Saturday, October 23, 2010

News about Shetland

I love to hear people talk in detail about their travels and to see their photographs. However I know not everyone feels the same, so I'll give you a break from my Italian travelogue. Besides, as is evident, I have problems placing the photographs--they rarely go where I indicate and where I'd like. I'm going to work on Picasa again and see if I can do a better job than just clicking on the 'Image' icon on the toolbar.

Disappointing news was to learn that knitting will no longer be taught in the elementary schools on Shetland. Although knitting is still very important to the islands, there is an age group of young women who, although they know how to knit, do not or do very little. The economy of Shetland has changed greatly since the development of North Sea oil; before that they saw how hard their mothers and grandmothers worked (as a necessity) to produce complicated Fair Isle and Shetland lace projects, for very little compensation.

Consequently, the children on Shetland are not likely to gain knitting skills when they are young. The members in the Shetland Guild of Spinners, Weavers and Dyers work very hard to foster the traditions and to raise funds for a museum of their own. However they are all getting older (as are we all!) and it is difficult to attract younger members as many have full-time jobs, are looking after aged parents or have young children at home. I feel I can speak for all those who have come on the tours, that a visit with the guild members is one of the enduring high points of our travels. I have renewed my subscription to the Guild newsletter and really look forward to when one arrives. The membership secretary is Jennie Bradley and she can be reached by email at:

This week I received an e-newsletter about Shetland Hamefarin (Homecoming) which took place in June of this year. Have a look at:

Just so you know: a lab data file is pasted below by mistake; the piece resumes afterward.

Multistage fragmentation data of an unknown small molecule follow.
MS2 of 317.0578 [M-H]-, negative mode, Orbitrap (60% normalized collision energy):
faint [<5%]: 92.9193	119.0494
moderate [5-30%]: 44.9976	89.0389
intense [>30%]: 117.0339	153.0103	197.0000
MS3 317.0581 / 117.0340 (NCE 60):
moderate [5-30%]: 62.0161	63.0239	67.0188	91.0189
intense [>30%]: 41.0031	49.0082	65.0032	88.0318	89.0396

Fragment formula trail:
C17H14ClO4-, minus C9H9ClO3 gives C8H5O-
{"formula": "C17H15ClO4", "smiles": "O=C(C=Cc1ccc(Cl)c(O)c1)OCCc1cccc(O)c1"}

Recently, I phoned to Shetland and was told that the person I had hoped to speak to "had gone to Scotland"! I always find it amusing how Shetlanders do not consider themselves as 'Scots'!

Apologies to those who are waiting for details of the 2011 Scottish Skeins Tour. Please bear with me that I am still waiting for confirmation of the domestic flights. It will be a great trip and I've included some variations in the itinerary from previous years. Please keep checking into my website: and I will be contacting each person on my mailing list as soon as registration is open.

Thursday, October 21, 2010

Busatti in Anghiari

A memorable tour for me was our visit to Busatti, a special place for lovers of textiles. Busatti's pledge is "never disown the origins, the taste and the quality". I can confirm that the Busatti/Sassolini families have stayed true to this pledge for over a hundred years! Not only did we get to see the looms weaving the beautiful fabrics, but were privileged to be guests in the private apartment on the top floor of the building with champagne and hors d'oeuvres. We were hosted by a charming Sassolini grandson, Stephano, who graciously answered a number of questions and discussed the challenges of the current global economy.
The image of a small selection of fabrics doesn't do justice to the wide range and exquisite standards of their finished textiles.

Sunday, October 17, 2010

Following on....